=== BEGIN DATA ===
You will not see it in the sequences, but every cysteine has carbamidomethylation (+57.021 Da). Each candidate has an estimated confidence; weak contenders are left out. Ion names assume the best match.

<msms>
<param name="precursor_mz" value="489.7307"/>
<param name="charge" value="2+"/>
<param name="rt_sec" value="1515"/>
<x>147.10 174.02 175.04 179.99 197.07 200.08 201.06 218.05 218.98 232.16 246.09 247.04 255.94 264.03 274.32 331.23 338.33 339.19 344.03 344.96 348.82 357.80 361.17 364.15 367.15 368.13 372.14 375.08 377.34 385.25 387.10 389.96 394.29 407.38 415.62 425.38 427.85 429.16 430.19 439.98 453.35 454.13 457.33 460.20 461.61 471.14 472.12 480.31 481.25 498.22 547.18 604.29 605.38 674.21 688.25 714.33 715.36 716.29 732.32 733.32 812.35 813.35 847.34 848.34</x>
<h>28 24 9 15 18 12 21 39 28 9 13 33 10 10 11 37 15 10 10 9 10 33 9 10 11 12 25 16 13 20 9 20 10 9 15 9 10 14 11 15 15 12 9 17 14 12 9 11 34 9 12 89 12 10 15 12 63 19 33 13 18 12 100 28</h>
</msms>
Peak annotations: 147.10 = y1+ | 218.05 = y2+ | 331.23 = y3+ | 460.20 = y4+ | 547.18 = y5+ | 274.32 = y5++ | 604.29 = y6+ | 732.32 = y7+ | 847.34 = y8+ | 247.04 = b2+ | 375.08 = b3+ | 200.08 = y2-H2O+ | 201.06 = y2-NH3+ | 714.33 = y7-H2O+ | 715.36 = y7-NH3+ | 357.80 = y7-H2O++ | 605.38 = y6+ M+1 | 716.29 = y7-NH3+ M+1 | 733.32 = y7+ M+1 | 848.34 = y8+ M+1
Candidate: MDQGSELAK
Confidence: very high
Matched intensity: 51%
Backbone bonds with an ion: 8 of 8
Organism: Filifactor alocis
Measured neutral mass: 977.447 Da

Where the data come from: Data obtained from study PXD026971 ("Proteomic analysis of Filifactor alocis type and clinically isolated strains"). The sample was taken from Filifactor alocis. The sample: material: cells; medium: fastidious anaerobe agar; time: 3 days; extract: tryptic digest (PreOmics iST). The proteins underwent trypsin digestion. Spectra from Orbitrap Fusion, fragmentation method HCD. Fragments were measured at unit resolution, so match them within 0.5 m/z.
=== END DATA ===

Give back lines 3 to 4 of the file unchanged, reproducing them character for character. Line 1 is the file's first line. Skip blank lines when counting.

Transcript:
<param name="precursor_mz" value="489.7307"/>
<param name="charge" value="2+"/>